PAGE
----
Loads of live recordings of these house parties on cassette and VHS tapes fill my parents’s bathroom cabinets. My own meager teenage cassette collection from this time has nothing on theirs. It wasn’t only about capturing the music but just as much the heckling, teasing, and jokes from the live audience, typical Middle Eastern behavior that you’d never have encountered outside that intimate setting. The cassettes are traded and presented as gifts to friends and family abroad in a network that, ultimately, contains the social code that holds people together. It may not be nostalgia, but it is reenactment, a kind that feels more like a form of resistance than active nostalgia does. It was as if our secret musical citizenship had superseded time and place. Repeated again and again in different homes—the same songs, the same food, the same guests—this was the ever-present internal life of the party, where the music of 1940s and 1950s Iraq played on in pockets of Beverly Hills, Encino, and even San Diego.
I had always wondered if Iraqis back in Iraq were still listening to this repertoire. Or was it just within the diasporic community?
As my curiosity about our identification with this music grew over time, I decided to research the history of “Chagli” (the Arabic word used for Jewish musical house parties) in Baghdad. In 1932, a Jewish band called Chagli, a folk ensemble with nay, dumbek, violin, and our, was invited to represent Iraq at the Cairo International Music Convention, the first music industry event of its kind in the Middle East. At that time, Jews and their music were not separated from Iraqi culture; the Chagli was never considered “Jewish music.” But for reasons that had to do with social mores in that era, Iraqi Jews tended to be the musicians of Iraq—so much so that music ceased on the radio and in the streets on the Jewish holiday of Yom Kippur. Throughout the late 1930s and 1940s, the Iraqi National Radio station was a productive place for new compositions and collaborations, headed by the Jewish brothers Salah and Daoud Al-Kuwaiti. Though the Iraqi maqam (a musical scale) was often sung by a Muslim singer, Jews always provided the musical accompaniment. This led to the writing of new modern compositions modeled after the popular Egyptian compositions at the time—which led the way for Modern Arabic music throughout the whole Middle East. The eventual displacement of this culture (a force majeure after Israel was established) affected the music scene of Iraq for decades, as most of the music teachers were also Jews.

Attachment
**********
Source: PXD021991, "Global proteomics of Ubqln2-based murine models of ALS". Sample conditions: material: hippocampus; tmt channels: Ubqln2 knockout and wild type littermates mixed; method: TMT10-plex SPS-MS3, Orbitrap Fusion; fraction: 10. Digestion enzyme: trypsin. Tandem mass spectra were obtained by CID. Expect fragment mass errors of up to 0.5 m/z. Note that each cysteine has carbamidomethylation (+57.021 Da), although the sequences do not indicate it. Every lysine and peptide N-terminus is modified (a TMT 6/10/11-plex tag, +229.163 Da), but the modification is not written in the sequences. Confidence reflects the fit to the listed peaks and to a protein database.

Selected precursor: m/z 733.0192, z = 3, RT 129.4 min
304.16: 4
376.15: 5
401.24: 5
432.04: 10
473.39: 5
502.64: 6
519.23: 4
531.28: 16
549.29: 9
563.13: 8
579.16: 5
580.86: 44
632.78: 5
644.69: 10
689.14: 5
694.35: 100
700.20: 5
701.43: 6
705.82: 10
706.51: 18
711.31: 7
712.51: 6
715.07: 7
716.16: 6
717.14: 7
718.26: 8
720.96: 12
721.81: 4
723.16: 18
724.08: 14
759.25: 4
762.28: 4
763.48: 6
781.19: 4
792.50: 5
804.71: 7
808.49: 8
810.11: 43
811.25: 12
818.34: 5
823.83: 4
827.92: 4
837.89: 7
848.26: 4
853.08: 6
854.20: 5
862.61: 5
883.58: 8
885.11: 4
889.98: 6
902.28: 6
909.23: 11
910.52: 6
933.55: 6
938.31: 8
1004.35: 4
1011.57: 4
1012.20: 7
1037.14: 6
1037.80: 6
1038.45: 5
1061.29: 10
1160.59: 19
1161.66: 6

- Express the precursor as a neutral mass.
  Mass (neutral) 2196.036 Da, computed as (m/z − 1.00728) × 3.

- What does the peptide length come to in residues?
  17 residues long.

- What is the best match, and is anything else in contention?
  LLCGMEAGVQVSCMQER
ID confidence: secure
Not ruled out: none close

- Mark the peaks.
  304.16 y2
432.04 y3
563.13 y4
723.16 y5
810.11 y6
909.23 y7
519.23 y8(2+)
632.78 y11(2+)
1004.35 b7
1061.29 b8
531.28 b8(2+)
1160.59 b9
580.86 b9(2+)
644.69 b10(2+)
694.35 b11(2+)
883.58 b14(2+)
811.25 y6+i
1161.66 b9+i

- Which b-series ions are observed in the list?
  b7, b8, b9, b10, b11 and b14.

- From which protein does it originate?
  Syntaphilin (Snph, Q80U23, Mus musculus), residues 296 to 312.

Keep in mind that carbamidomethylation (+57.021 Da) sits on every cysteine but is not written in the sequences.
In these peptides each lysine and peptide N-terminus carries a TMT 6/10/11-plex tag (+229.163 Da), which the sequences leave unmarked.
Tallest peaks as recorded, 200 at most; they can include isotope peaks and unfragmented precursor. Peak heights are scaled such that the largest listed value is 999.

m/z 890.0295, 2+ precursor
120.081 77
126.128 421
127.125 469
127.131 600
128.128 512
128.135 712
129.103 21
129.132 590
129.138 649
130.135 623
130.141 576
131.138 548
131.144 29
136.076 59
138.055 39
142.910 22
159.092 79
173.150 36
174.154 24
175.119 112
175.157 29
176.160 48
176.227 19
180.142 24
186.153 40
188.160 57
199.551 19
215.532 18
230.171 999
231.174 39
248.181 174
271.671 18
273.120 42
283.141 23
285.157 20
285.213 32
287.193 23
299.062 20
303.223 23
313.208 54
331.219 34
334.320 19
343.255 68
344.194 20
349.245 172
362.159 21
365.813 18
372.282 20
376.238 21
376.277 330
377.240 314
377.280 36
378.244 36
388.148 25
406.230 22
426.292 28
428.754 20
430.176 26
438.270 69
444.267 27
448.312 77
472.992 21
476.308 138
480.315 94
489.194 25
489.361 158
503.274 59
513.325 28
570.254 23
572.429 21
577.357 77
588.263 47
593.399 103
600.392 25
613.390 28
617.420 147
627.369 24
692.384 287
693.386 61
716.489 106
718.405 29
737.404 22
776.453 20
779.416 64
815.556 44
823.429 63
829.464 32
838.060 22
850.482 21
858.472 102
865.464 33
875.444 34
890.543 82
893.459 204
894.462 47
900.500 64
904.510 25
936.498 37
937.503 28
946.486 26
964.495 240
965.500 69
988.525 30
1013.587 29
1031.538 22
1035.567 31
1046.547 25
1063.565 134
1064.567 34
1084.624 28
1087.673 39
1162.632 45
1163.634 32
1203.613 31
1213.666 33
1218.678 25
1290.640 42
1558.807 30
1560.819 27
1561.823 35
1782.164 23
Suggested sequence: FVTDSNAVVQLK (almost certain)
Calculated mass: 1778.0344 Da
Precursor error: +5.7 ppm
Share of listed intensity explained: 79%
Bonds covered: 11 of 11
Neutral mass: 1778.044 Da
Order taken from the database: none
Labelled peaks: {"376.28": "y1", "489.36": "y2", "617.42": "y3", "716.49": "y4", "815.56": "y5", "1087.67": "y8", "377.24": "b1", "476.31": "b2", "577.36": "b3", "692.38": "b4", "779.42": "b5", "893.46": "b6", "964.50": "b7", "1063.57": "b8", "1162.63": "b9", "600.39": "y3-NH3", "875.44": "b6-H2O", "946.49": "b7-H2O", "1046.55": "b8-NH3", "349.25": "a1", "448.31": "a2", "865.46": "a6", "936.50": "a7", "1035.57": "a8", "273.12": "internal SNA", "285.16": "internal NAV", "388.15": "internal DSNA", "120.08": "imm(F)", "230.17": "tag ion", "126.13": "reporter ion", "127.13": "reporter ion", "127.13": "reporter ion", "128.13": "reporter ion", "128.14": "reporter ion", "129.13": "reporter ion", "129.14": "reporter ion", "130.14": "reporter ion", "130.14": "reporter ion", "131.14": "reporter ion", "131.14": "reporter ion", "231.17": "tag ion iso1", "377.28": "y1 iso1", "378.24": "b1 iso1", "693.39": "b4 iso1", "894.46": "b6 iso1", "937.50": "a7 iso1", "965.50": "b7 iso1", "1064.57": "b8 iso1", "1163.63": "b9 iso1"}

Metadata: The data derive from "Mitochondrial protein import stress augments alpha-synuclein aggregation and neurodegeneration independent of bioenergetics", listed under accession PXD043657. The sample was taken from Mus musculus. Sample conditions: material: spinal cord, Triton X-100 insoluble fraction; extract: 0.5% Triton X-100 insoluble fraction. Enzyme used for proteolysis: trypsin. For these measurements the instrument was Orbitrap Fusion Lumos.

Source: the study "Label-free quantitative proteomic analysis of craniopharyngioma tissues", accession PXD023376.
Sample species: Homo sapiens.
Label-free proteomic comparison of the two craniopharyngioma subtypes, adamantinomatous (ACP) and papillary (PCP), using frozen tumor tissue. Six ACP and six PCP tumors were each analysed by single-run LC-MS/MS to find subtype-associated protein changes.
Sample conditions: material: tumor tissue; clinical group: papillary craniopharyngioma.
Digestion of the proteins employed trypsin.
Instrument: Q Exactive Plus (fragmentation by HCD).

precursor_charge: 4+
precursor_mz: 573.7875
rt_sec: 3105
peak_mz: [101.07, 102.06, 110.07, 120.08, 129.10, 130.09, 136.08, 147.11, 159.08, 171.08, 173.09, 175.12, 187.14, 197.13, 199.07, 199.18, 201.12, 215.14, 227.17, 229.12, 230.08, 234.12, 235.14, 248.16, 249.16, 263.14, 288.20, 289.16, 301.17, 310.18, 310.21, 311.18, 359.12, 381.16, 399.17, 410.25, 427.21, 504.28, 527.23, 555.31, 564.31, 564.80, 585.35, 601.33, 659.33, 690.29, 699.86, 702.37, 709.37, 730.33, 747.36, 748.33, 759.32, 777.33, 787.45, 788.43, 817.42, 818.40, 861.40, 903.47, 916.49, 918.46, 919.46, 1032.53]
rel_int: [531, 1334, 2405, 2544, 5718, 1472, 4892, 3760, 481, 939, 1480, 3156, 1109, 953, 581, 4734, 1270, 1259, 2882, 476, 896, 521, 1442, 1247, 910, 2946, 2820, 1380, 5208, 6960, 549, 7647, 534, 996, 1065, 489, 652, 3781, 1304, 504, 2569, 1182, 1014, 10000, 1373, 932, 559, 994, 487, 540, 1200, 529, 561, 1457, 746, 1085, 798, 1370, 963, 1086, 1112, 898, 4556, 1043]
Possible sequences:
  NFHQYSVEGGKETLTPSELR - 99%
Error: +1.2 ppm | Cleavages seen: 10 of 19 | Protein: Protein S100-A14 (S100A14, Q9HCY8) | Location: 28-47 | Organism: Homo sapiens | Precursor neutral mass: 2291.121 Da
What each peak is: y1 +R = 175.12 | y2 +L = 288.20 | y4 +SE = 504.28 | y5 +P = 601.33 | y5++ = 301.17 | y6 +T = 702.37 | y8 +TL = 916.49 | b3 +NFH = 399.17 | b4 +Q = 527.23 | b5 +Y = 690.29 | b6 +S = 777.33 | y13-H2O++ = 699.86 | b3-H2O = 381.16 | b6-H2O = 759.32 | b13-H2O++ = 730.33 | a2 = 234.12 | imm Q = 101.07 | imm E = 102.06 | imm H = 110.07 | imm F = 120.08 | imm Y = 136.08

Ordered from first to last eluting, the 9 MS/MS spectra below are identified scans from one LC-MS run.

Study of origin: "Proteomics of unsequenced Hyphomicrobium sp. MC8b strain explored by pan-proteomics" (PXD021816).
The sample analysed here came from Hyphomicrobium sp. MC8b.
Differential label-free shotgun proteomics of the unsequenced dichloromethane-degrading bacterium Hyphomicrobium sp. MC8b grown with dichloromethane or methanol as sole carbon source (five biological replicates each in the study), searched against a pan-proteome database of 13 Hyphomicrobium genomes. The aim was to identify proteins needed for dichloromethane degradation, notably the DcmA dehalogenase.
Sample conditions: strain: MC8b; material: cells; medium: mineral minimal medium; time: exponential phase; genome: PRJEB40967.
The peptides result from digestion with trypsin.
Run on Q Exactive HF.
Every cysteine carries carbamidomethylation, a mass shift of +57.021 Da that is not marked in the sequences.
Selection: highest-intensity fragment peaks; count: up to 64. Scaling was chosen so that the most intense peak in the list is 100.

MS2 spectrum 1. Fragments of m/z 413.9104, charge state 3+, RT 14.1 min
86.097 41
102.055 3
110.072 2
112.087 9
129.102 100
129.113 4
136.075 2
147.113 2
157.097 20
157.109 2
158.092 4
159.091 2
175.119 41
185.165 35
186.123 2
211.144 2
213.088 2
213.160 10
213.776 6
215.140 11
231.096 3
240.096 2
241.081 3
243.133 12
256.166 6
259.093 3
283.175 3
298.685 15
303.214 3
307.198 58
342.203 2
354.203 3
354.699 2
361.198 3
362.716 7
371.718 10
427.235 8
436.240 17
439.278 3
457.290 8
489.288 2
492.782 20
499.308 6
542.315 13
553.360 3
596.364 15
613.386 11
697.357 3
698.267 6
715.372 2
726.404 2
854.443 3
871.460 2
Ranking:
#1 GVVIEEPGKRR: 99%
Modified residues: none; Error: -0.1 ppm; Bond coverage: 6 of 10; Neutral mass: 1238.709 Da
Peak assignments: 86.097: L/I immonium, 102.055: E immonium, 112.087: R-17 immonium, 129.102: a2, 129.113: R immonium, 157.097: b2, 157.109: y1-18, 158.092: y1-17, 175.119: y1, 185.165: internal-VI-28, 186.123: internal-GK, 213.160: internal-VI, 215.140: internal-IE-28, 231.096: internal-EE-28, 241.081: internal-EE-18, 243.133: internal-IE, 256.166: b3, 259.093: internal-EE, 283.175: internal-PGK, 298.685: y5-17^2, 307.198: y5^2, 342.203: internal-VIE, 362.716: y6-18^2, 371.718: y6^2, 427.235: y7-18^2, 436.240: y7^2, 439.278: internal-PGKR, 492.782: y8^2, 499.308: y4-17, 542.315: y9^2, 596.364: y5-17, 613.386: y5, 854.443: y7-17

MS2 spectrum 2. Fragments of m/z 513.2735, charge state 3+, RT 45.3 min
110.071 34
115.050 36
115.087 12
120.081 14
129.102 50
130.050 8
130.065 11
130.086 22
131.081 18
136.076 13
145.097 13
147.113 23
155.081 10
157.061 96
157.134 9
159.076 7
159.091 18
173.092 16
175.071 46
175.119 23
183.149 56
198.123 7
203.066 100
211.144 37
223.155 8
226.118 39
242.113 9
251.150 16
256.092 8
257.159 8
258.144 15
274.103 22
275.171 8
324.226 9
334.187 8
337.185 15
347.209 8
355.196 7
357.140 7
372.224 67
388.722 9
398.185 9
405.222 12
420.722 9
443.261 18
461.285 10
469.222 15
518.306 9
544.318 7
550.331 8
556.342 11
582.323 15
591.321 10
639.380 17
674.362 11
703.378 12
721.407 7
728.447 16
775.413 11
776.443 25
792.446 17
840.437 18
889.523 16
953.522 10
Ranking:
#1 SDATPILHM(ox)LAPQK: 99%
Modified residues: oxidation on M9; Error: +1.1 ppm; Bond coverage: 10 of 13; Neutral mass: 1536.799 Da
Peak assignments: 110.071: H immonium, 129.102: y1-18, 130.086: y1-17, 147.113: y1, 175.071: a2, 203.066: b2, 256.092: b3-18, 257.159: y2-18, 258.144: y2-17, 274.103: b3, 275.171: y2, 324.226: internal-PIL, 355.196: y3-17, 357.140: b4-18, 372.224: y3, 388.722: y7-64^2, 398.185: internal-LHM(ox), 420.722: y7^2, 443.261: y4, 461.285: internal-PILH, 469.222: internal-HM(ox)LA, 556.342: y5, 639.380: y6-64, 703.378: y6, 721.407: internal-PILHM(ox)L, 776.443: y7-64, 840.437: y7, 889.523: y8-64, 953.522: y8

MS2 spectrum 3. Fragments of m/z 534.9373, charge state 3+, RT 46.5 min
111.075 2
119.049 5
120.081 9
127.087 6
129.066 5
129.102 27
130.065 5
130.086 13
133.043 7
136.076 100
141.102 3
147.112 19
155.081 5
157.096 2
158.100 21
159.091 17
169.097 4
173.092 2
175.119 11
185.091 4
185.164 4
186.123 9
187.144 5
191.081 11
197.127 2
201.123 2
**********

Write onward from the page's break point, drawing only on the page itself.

In my latest research on the Iraqi Jewish musicians of this generation who are still alive and playing, no one stands out more than the octogenarian Abraham Salman. A virtuosic qanun player, blind since birth, he now lives modestly in an Iraqi Jewish suburb of Tel Aviv, performing only for the friends who come over and egg him on. Salman was a beloved child prodigy in Iraq and continued to perform shortly after arriving in Israel in the early 1950s as part of the program “Kol Israel” (a televised “Oriental” orchestral broadcast à la Lawrence Welk). In his living room over cookies and tea, his wife told me of his continued following in the Middle East—especially in Saudi Arabia, where efforts to bring him for a concert have proved futile. Earnestly, I asked Salman if he could talk about the maqam to me, and explain it in layman terms perhaps. He reluctantly responded in Arabic by asking where I lived. When I stated, “New York,” he simply said, “Oh… that’s too far.”
I don’t know whether or not Abraham Salman’s music is still known to or appreciated by Iraqis back in the homeland.
I have heard of a younger generation of Iraqi musicians who are seeking out this modern chapter in history, as apparently, Saddam Hussein actively erased it from the history books and radio waves. How ironic it is that in the hills of Encino or the suburbs of Tel Aviv, we are likely to hear the sounds of one of the last bastions of cosmopolitanism in Iraq.
If there could be a sound for that condition, it would definitely ring atonally.